One of my favorite things about my job is that I work at one of the best songbird migration fall spots in the St. Louis metropolitan area. On Monsanto’s Creve Coeur campus is found a parcel of “unused” wooded acres that are set aside for wildlife and employee recreation. A couple miles of trails and associated edge habitats makes for prime spots for the birders of our campus to work on a very unique form of repetitive stress injury, which we call “warbler neck” 😉 And birders do we have! I have been fortunate enough to learn so much from a handful of world-class birders in the six years or so I have been dabbling in birds. We are now entering the last few wonderful days of the songbird migratory peak within our section of the country. What I wanted to share in this post is an experience we had a couple of weeks back that will likely never happen again.
On Thursday, April 18th a terrific storm front moved through the Ozarks in a general southwest to northeasterly course. Sarah and I took this Thursday and Friday off from work and spent it down in the Current River watershed. On Friday, my coworker and avian super-freak, Josh Uffman, found what looked to be a very odd-looking and sounding Black-throated Green Warbler. At first, he did not realize what he stumbled upon and went to look this up in the field guides. He then realized his discovery, the arguably most endangered Wood Warbler to be found on this continent, the Golden-cheeked Warbler.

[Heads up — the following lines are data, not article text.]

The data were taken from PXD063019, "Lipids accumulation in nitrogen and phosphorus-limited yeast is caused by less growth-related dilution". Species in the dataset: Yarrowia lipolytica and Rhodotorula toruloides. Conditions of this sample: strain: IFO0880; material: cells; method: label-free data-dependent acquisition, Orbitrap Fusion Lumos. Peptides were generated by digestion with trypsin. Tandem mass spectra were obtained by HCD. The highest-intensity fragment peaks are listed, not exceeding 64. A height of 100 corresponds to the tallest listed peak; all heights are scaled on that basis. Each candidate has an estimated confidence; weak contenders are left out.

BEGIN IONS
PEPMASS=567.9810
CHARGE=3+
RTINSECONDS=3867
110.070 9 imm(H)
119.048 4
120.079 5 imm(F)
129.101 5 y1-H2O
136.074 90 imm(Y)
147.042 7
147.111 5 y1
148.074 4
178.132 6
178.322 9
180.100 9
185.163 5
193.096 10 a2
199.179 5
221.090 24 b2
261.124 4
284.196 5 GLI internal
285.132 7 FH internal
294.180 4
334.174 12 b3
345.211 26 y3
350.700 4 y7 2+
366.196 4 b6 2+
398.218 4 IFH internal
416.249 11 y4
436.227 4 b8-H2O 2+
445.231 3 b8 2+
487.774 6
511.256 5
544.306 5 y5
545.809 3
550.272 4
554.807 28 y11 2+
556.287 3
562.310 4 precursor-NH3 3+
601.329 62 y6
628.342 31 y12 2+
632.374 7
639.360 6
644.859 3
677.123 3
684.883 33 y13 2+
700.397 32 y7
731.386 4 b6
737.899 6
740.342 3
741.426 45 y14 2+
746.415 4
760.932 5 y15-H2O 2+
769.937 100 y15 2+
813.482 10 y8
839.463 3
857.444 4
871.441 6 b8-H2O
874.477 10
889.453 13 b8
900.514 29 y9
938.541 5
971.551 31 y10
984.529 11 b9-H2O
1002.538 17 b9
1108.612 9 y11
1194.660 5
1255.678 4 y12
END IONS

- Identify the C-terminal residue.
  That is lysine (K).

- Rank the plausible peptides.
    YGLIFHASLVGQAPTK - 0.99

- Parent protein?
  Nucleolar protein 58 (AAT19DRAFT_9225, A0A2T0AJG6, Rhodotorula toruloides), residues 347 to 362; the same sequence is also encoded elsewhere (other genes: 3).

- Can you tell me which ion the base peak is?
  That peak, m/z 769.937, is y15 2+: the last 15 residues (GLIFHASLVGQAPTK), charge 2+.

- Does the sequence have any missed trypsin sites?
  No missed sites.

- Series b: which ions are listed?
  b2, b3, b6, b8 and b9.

Nesting in only specific woodlands containing Ashe Junipers in central Texas, GCWA numbers have declined dramatically by the clearing of these habitats. One bit of disgusting information I read while researching this was that just prior to the placement of this bird under federal endangered species act protection and the IUCN red-list, much of this bird’s critical habitat was cleared by landowners who selfishly wanted to profit from these resources. The most current numbers I could find give estimates of between 5,000 and 10,000 breeding pairs. It is most likely that this bird was moved along by this storm.
What is nice for me is that this bird stayed on our campus for a relatively long period of time. When I arrived on Monday it was still here. It was very difficult to get good looks and with nearly two hours of hunting I was awarded with less than 60 seconds of viewing time. The photo below is the best that I was able to achieve. I do think I was the last person to see it on our campus as it was not found the following day. My photo is usable for documentary purposes, but please have a look at Josh’s great pics and videos taken in days prior.